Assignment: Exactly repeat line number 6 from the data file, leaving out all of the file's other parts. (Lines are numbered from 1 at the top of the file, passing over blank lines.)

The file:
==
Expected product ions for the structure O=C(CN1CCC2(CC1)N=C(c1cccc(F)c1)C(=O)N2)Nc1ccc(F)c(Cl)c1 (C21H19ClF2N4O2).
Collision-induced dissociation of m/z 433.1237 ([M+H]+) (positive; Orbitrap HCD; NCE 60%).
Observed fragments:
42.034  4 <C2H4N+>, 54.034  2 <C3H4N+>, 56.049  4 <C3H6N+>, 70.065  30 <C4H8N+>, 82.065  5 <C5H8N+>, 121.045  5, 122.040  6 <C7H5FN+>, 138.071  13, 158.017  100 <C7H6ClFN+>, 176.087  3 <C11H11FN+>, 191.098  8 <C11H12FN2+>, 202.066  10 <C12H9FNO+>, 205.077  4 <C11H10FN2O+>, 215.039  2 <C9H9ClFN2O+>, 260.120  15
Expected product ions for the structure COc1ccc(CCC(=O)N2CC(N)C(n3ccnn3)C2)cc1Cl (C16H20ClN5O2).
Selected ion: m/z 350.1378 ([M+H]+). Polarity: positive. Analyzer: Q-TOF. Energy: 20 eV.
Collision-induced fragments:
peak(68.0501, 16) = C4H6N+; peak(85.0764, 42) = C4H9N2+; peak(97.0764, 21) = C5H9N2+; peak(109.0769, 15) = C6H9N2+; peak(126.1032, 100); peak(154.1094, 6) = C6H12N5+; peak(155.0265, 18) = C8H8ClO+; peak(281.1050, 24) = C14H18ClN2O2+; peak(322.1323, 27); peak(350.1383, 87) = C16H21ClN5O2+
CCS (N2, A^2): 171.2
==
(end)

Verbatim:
Selected ion: m/z 350.1378 ([M+H]+). Polarity: positive. Analyzer: Q-TOF. Energy: 20 eV.